What is a DNA test?


DNA testing in dogs has been on the rise in recent years as more and more breeders and canine organizations require certain DNA tests to register dogs or mate. Every day we are contacted by clients who would like to order a DNA test but do not know what DNA tests are or what they are intended for. They just know they need them. To some extent, the situation is understandable as it is a professional topic that is not best known to the general public. To make it easier to understand what a DNA test actually is and what information it gives us, we will explain some basic concepts.

A genetic test is basically an analysis of hereditary information that every living thing carries in its cells. Hereditary information is stored in the form of a DNA molecule, which can be described as a book in which instructions for the operation of a human, dog or other living being are written. A genetic test reads a specific part of this information that has been related to a physical characteristic (hair colour, hair length…), a genetic disease, or another trait we want to analyse. Because hereditary information in the form of DNA is found in every cell of the organism, it must be transcribed each time a new cell is formed. There are errors in DNA transcription that are called mutations. Some mutations do not affect the content of the hereditary information but some do and thus cause e.g. hair colour change or the development of a genetic disease.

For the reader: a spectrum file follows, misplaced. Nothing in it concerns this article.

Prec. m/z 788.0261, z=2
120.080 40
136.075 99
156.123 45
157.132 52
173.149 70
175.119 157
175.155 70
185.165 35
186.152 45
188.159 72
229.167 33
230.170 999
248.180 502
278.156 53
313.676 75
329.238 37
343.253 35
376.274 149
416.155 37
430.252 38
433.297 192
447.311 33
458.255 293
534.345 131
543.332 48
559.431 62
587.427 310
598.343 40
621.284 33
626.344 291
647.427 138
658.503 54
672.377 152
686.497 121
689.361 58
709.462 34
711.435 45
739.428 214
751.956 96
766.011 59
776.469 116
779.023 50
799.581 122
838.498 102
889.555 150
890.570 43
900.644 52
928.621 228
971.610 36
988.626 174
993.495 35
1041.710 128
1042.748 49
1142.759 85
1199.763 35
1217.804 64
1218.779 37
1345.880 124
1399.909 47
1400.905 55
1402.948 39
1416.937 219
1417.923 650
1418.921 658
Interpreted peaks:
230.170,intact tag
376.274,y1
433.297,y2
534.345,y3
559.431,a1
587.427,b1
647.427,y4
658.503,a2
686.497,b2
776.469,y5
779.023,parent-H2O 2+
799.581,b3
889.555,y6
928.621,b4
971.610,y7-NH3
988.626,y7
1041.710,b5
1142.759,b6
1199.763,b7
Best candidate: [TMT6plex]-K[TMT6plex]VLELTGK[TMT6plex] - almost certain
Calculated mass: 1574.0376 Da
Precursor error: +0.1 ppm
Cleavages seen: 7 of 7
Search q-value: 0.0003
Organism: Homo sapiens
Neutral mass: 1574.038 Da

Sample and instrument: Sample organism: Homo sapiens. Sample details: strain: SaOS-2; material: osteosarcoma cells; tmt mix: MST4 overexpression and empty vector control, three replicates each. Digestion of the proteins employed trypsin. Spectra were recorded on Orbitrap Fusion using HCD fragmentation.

In their studies, scientists analyse DNA in a large number of dogs and try to link specific changes to physical traits or genetic diseases. When they succeed, a procedure is developed to analyse a specific DNA change called a genetic test. A genetic test is in most cases specific to a particular breed or group of dog breeds, which means that it is not suitable for breeds for which no association between a specific change in DNA and a specific genetic trait has been demonstrated. In practice, this means that two different breeds may have the same genetic disease or trait, and the genetic test currently available is only suitable for one of these breeds.

In recent years, we have seen big discoveries in the field of genetics, which resulted in increasing number of genetic tests and the areas of their application in dogs. The most common are genetic tests to determine physical characteristics, predisposition to genetic diseases, and to determine the identity of animals. When deciding on a genetic test, it is necessary to know what you are actually interested in, because only in this way you will get the appropriate answers to the questions asked with the genetic test. To make it easier to choose the appropriate genetic test, a search engine is available on our website, with the help of which you can filter genetic tests suitable for a specific breed of dog. In case you need more genetic tests, packages are also available for more than 40 dog breeds. These consist of DNA tests that are most used in a particular breed.

In order to perform a genetic test, an appropriate sample is needed, which is most often taken by dog owners themselves. Since a quality sample is crucial for the correct result of a genetic test, we will write in our next post about the importance of the appropriate sample, proper sampling, and the most common problems.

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